When I look at the main screen of the iPhone, I see something missing: four buttons. In the main area, there's a 4-by-3 grid of 12 buttons: SMS, Calendar, Photos, and so on. Along the bottom, there are four buttons that give pride of place to the most essential services: Phone, Mail, Safari (Web), and iPod. In between, there's room for four more buttons, turning the top portion of the screen into a 4-by-4 grid.
Those nonexistent buttons are surely worth hundreds of millions. If you're AOL or Microsoft, can you really afford not to be on the iPhone's main screen? After all, the iPhone had one of the most successful product launches in history: Apple sold 270 000 in just the first two days (29 and 30 June).
ROOM FOR MORE?
Early last month Apple cut the price of an 8-gigabyte iPhone from $599 to $399. (At the same time it introduced a WiFi-enabled touch-screen version of the iPod). But the iPhone is still thought to be highly profitable. According to a teardown analysis by market research firm iSuppli Corp., in El Segundo, Calif., the hardware costs for the 8-GB version are only US $266. There may be other expenses, such as royalties or shipping, but there may also be other revenue--big revenue. An analyst for the Minneapolis-based securities firm Piper Jaffray has opined that Apple gets a commission of $11 per month from AT&T for each iPhone contract. Apple expects to sell 10 million phones by the end of 2008, so that would come to $1.32 billion in 2009 alone.
Though the company won't say, I think that there's even more revenue coming to Apple, and it's contained in the value of those home-screen buttons. Right now, Google Maps is one of the honored 12. But the label doesn't say ”Google Maps,” it says ”Maps.” Imagine the CEO of AOL telling Apple's Steve Jobs, ”We're spending $25 million to make our MapQuest service better than Google Maps, and we're willing to give you another $25 million to put us there instead of them.” After all, mapping is a major gateway to shopping and spending. Where's the nearest department store or gas station or fast food outlet? Ask your phone. The age of mobility is still in its infancy, and some of these applications haven't been written yet. But as cellphone users come to rely on always-on data connections as they move around, such services will become increasingly important--and lucrative.
Ian Lao, a senior analyst at Scottsdale, Ariz.-based In-Stat, a market research firm that specializes in telecommunications, agrees. ”There's a lot of value locked up in each of those buttons,” he says. ”But it's hard to put a value on them. It's easily over $10 million.”
We saw a hint of the iPhone's potential as a gateway for e-commerce with September's announcement of a new feature. When the iPhone, or its new sibling, the iPod Touch, comes within Wi-Fi contact of a Starbucks, an additional button, labeled iTunes, will appear on the main screen. Pressing it instantly downloads the song currently playing in the coffeehouse.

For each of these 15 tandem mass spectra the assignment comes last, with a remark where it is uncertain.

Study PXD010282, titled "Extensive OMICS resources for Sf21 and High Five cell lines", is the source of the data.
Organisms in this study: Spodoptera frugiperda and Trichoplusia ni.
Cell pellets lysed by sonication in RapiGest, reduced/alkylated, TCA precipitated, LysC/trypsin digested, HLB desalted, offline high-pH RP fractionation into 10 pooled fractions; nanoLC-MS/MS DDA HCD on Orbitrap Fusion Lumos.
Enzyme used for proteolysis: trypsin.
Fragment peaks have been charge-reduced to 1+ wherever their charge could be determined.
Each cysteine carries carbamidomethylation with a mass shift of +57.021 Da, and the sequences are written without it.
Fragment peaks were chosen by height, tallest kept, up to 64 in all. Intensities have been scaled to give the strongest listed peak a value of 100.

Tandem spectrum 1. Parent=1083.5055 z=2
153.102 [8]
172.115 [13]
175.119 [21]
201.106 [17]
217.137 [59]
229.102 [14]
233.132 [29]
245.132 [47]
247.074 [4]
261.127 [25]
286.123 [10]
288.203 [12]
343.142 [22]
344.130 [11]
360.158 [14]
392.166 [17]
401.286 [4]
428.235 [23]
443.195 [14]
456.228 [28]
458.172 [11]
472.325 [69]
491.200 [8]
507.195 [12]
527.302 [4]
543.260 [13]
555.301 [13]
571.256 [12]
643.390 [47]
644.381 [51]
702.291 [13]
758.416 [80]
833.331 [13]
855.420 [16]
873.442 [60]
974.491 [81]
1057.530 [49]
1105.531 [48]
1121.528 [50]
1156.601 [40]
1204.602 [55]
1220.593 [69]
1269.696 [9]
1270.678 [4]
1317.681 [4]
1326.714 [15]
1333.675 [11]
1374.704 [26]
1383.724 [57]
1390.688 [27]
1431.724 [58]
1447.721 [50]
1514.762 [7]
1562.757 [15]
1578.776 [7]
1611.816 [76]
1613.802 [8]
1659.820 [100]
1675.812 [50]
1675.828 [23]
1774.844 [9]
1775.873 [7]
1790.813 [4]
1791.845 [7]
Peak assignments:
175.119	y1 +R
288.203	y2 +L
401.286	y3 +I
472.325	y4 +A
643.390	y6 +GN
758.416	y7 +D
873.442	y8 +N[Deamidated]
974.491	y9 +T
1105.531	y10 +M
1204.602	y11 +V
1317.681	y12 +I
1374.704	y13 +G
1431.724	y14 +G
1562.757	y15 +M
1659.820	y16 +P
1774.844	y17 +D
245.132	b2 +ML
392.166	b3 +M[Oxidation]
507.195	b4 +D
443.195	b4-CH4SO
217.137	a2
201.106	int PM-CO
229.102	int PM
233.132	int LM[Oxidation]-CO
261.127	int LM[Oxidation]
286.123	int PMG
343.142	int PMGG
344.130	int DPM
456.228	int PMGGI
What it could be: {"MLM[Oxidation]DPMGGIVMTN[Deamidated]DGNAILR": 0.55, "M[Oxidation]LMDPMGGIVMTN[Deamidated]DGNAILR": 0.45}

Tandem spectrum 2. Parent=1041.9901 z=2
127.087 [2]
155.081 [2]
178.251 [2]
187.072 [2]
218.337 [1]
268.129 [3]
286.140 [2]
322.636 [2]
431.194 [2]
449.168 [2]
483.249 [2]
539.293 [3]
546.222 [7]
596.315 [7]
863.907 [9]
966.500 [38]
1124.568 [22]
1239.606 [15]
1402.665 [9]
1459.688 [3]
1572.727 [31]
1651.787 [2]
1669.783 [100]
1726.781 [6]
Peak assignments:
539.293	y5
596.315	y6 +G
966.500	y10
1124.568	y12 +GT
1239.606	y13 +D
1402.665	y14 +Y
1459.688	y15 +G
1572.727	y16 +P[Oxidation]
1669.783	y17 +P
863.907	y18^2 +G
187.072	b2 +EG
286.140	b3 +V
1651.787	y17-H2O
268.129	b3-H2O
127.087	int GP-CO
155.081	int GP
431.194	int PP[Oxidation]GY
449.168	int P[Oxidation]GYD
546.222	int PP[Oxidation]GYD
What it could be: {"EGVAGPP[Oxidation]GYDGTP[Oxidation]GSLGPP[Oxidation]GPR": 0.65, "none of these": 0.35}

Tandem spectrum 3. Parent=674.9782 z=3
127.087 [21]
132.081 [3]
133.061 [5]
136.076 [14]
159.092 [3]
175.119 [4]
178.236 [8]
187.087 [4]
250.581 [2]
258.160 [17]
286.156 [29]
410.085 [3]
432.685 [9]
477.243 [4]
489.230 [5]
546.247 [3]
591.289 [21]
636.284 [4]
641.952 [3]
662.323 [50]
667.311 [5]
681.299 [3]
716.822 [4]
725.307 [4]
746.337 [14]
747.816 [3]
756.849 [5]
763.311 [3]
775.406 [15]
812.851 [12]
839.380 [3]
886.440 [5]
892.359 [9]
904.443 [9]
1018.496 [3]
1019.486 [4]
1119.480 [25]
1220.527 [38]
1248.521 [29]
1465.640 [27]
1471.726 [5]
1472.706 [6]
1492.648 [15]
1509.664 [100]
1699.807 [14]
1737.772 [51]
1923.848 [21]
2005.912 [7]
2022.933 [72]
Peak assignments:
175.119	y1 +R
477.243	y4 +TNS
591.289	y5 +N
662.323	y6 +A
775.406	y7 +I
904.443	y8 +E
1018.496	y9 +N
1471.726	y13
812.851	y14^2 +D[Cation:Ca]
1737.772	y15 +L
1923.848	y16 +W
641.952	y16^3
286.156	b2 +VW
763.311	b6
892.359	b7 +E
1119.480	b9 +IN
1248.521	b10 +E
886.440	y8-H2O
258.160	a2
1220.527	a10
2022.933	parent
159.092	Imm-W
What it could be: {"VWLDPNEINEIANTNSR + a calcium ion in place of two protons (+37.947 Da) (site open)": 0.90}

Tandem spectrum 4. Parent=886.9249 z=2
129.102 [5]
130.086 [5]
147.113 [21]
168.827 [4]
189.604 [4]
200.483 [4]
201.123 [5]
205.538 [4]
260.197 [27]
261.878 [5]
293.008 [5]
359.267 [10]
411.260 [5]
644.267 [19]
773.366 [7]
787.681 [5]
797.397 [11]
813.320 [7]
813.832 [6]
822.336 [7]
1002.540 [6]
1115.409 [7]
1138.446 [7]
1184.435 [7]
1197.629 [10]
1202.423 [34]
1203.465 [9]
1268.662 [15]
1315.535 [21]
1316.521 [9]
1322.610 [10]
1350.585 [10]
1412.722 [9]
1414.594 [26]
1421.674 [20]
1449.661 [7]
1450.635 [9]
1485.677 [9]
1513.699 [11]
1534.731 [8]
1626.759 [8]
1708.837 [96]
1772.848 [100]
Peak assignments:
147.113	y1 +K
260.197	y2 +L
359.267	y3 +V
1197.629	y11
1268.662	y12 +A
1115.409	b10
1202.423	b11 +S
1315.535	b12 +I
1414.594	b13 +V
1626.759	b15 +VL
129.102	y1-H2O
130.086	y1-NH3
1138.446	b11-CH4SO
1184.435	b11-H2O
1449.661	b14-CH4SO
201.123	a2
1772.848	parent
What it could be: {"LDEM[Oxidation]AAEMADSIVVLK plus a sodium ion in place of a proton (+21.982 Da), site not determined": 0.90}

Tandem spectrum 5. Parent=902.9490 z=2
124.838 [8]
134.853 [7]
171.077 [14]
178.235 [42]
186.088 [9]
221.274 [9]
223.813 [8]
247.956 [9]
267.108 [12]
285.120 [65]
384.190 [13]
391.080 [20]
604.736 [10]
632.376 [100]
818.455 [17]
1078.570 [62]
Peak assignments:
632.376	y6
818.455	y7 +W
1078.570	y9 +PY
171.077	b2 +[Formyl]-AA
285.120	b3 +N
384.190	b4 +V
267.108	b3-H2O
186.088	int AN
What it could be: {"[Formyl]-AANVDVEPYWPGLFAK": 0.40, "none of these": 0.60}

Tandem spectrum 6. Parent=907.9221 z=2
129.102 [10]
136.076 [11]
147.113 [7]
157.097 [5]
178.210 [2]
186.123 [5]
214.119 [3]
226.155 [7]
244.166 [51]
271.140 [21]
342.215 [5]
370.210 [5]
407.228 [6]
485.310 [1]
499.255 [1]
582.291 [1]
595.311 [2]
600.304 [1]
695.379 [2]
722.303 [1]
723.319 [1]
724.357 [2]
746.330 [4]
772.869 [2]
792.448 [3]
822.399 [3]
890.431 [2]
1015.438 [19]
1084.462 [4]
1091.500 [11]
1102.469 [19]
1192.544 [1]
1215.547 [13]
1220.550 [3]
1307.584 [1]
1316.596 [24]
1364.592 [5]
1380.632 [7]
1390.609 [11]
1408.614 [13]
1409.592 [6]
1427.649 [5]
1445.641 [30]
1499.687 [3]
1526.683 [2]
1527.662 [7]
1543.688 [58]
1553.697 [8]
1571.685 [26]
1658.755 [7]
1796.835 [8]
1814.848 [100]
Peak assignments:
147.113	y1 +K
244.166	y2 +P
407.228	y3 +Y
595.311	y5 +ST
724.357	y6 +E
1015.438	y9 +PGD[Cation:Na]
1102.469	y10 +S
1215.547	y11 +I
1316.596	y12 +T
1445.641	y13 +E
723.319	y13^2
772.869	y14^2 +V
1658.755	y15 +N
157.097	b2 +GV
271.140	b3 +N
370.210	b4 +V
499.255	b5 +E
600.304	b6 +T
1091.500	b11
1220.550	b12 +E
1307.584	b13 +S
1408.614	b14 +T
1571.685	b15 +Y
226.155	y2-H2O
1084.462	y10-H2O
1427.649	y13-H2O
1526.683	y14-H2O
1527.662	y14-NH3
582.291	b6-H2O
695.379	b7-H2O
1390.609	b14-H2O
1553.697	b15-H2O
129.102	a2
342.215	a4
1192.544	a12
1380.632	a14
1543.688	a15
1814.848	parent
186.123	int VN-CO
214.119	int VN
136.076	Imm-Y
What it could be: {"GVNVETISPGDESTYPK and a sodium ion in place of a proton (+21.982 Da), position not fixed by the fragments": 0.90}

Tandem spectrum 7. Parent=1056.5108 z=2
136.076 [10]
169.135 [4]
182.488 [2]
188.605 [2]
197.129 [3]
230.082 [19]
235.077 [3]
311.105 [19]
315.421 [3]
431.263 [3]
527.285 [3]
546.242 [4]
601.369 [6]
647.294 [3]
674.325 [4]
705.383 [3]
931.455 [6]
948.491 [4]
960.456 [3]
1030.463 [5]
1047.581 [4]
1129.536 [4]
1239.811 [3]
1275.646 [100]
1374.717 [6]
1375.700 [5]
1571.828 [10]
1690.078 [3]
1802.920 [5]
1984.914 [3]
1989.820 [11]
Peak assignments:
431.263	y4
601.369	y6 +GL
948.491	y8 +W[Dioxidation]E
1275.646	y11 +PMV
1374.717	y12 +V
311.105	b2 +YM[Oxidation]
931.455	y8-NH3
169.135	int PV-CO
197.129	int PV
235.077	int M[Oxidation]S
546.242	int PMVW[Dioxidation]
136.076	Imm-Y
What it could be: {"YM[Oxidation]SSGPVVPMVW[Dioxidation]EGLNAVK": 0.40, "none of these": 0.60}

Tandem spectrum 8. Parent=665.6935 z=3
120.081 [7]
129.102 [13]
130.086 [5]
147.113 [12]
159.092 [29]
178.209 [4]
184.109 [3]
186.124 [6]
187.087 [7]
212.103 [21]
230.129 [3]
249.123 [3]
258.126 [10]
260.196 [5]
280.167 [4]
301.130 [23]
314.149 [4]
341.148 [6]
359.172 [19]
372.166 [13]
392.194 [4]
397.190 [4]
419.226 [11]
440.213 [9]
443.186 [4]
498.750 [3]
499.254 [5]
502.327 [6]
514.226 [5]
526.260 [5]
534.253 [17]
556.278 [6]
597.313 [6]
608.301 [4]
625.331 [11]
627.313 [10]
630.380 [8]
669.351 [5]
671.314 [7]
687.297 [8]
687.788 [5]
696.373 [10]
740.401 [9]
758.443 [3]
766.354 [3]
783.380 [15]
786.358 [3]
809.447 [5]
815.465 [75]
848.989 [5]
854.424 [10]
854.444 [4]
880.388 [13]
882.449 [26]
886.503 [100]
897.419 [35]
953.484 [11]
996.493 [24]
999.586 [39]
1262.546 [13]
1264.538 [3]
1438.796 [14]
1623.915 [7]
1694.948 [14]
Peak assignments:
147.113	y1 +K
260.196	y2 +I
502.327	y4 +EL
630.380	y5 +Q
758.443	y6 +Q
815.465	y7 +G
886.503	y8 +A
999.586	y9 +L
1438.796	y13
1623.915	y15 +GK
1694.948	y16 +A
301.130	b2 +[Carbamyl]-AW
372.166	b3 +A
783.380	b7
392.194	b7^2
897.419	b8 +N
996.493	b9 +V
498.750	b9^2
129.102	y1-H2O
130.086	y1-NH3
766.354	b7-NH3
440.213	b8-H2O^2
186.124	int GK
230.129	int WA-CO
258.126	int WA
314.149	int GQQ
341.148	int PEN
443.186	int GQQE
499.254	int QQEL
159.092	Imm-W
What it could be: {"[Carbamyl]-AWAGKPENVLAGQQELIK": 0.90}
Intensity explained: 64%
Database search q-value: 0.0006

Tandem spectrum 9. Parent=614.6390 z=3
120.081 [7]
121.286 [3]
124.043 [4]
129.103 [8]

Apple's control over the iPhone's 12--or 13 or 16--buttons is controversial in two ways. The first is reminiscent of the Microsoft antitrust case. A key point of dispute was that Microsoft gave center stage to its own Web browser, Internet Explorer. That positioning was generally thought to be the single biggest reason IE's market share quickly overtook all its competitors, including one-time browser giant Netscape Communications Corp. Regulators in the United States and especially in Europe fought to force Microsoft to divorce the browser from the operating system and keep it from being the default Windows browser.
The iPhone will never have anything like the market share Windows has. In fact, Apple's 10-million-unit goal amounts to a mere 1 percent of the 1-billion-unit global cellphone market. All the same, wouldn't it be better for consumers--to say nothing of AOL--if the Maps icon were neutral with respect to mapping services, and similarly for other buttons? When you first get the phone, you would go through a series of questions. Do you want Google Maps, MapQuest, or an application of your choosing that you can download? Should your Weather button lead to The Weather Channel instead of AccuWeather? How about a user-defined button that you could assign to AOL's Moviefone on your iPhone but that your daughter could assign to Facebook on hers?
The second controversy surrounds what's called network neutrality. The issue is whether a telecom carrier like Verizon Communications, in New York City, should be allowed to discriminate among the different data packets that cross its network. For example, given that Verizon offers cablelike television services to its customers, it might want to cut off or impede the delivery of data from companies that compete with it in providing movies on demand, such as Netflix or Blockbuster. Or Verizon might, in exchange for a hefty sum from Google, speed the results of Google searches but not Yahoo searches. Yet Apple is already favoring Google for its maps service as well as Starbucks and Apple's own iTunes music service.
To be sure, achieving the equivalent of network neutrality on the iPhone runs up against a special complication, because these buttons often lead to services that are customized for the device's unique touch screen, which is larger than the display on any other PDA-like phone. Still, if the iPhone continues to be a big success, a service provider like AOL would probably be happy to customize MapQuest and Moviefone for it. We can expect companies to start clamoring for this kind of neutrality by January, when the MacWorld conference is held. Meanwhile, Apple zealots are already clamoring for iPhone 2.0, without, it seems, any regard for how many buttons it has.